A Toasted Corn

This morning, for some unknown reason, I was thinking about when I worked in New York, right after college. There was a coffee shop behind the building where I worked and I would go there for breakfast. It was called “Genie” and it was on New Street. New Street did not look new. It was a pit of a street, wedged between tall buildings – a back alley really – behind and between Broad Street and Broadway.

This was not a glamorous coffee shop – no seating, just coffee, breakfast items, sandwiches, chips, chicken noodle soup, maybe a special of the day. These were the days before low fat. These were the days before double macchiatos.

There was only one type and flavor of coffee: Coffee. And, you could have it two ways: black or regular. There was no “decaf”. There was Sanka. You drank it because if you didn’t want caffeine, you could drink tea (Lipton) or Sanka. Even fancy restaurants served Sanka. Sanka came in an orange packet or orange labeled jar. The only legacy of Sanka is that decaf carafes at restaurants almost always have an orange handle or some orange marking. But, I digress.

Here is what I ordered on many a day: Coffee and a toasted corn muffin. Here is what the cashier yelled to the cook: “Coffee regular and a toasted corn. You want one or two sugars with that, honey?”. The coffee came quickly, piping hot with cream, and I put in my own Sweet-n-low. The cook split a gritty, rich corn muffin in half and put it on the greased griddle until it was golden brown. Then he slathered on some soft butter, put it back together, wrapped it in thin white paper, and threw it in a bag. If I was lucky, there would be a little plastic packet of grape jelly in the bag, too. Perhaps the inclusion of jelly had to do with whether the Yankees won or lost, or whether you inquired, for the n-th time that day, “How about those Giants?”.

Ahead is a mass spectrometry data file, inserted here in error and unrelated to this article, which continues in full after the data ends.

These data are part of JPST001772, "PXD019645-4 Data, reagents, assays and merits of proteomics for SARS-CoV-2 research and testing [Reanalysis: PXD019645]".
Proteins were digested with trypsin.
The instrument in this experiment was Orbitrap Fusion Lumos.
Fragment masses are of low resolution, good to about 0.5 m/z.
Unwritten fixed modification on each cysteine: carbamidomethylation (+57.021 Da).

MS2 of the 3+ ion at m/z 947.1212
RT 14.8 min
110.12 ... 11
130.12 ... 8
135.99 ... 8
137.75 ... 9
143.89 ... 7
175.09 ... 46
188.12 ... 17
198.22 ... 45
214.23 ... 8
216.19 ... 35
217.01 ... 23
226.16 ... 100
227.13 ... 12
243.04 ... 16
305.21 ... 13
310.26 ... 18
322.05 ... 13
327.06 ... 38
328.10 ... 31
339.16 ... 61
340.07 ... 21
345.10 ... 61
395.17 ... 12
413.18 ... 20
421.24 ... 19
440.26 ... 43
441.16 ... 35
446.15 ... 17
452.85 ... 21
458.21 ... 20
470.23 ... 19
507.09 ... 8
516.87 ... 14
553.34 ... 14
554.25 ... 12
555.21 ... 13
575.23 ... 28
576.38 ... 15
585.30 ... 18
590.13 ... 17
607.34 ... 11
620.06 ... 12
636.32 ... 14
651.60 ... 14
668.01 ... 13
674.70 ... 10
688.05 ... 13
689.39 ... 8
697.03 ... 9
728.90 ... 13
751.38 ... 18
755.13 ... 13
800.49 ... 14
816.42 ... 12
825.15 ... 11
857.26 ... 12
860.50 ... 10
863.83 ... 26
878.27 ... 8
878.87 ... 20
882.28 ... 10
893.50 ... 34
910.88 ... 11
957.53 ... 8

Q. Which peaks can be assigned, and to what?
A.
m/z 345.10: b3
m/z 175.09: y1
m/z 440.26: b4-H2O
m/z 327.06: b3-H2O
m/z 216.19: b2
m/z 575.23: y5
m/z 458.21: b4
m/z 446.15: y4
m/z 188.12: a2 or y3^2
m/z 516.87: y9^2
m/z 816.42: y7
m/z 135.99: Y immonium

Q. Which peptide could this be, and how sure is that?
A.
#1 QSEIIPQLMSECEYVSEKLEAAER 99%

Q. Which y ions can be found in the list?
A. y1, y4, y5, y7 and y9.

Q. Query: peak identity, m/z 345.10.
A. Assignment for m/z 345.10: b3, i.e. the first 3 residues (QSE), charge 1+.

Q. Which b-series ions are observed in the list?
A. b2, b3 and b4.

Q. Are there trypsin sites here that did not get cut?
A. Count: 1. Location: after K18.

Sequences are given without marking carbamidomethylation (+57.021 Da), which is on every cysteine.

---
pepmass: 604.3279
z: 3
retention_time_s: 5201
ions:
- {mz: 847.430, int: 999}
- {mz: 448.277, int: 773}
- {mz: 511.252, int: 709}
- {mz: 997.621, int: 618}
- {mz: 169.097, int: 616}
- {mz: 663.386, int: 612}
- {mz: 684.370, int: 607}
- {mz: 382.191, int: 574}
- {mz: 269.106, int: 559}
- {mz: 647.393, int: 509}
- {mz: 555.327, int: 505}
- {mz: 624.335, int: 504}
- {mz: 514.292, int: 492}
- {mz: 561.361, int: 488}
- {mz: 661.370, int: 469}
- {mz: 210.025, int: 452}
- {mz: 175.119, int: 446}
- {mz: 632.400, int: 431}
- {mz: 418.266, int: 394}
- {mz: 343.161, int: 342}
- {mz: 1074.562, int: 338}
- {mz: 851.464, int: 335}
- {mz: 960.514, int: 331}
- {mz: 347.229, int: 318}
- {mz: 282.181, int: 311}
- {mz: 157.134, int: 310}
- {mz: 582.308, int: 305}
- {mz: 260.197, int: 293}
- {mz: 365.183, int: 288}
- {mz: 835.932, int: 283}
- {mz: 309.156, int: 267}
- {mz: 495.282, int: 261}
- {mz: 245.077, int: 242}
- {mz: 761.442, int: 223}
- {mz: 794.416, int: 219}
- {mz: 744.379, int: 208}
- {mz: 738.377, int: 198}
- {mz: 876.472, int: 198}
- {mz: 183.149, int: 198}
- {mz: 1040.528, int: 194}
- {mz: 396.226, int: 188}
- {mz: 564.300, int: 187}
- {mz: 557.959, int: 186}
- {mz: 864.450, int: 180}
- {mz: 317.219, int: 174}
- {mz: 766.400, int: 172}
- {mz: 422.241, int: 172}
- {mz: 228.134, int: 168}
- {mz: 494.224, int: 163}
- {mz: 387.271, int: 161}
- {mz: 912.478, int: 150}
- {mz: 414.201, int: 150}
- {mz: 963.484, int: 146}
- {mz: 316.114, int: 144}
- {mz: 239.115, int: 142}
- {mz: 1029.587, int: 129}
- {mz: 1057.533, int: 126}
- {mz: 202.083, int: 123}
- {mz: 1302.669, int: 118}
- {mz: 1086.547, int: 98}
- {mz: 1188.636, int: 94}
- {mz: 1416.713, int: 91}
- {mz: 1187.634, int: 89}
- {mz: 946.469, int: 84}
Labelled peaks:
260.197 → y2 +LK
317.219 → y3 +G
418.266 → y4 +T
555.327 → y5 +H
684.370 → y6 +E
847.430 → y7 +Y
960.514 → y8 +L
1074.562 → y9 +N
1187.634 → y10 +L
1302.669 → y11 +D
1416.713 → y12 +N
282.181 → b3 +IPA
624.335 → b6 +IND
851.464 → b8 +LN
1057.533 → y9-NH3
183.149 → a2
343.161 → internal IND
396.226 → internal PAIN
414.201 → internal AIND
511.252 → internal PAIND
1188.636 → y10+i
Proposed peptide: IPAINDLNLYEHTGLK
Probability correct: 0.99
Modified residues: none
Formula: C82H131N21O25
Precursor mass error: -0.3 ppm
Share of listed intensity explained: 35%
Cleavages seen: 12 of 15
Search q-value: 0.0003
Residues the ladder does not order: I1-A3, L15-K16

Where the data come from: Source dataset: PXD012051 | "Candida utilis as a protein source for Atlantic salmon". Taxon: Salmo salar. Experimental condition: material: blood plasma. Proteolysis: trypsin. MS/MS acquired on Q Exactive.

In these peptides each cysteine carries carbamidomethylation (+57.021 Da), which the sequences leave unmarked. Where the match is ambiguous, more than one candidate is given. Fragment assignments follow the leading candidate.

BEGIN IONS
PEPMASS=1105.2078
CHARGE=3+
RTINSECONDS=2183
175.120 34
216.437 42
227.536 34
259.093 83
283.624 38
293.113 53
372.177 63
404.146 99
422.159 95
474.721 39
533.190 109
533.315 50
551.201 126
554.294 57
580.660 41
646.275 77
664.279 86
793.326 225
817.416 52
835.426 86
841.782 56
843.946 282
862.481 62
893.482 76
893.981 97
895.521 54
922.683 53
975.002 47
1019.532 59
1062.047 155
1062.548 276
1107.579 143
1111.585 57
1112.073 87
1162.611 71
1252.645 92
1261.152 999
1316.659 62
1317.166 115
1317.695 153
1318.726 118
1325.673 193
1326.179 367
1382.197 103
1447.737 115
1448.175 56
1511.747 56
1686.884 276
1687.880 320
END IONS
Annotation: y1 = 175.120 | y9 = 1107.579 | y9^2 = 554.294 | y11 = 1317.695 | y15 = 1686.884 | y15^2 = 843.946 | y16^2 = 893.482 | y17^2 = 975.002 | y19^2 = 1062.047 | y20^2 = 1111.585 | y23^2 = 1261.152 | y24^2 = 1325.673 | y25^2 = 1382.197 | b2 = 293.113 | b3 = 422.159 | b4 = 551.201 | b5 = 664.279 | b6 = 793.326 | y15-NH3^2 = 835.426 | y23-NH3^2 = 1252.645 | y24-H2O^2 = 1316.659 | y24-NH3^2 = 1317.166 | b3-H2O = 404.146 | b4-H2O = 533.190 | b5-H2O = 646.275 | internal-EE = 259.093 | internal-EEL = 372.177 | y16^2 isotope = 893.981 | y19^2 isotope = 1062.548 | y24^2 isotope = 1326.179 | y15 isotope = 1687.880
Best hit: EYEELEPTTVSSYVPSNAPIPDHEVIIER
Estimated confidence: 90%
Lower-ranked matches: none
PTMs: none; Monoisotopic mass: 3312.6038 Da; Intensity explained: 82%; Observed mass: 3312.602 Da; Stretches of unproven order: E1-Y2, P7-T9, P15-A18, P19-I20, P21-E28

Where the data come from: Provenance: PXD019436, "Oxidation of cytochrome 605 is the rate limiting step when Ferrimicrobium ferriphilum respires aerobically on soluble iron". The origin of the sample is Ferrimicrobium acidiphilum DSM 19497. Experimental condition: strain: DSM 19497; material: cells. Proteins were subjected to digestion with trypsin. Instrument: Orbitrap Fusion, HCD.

You could also get an egg sandwich – either on toast, a roll, or an english muffin – with or without bacon and American cheese. The precursor to the egg McMuffin and WAY better. They had bagels, too. If it was HHH (hazy, hot and humid), I’d get iced coffee – coffee poured over ice. Oh, that hit the spot after a long subway ride.

I know these coffee shops still exist in New York. My dad goes to one almost every morning (though his place is fancier than the old place we used to go to – it has faux leather booths and a counter).

I have never found a coffee shop like Genie in San Francisco. Starbucks, Peet’s, and other coffee “houses”, sure. Bagel places, yup. But, no coffee shops, and few diners and delis.

Food seems to be more elaborate, less basic. Sometimes, I miss basic.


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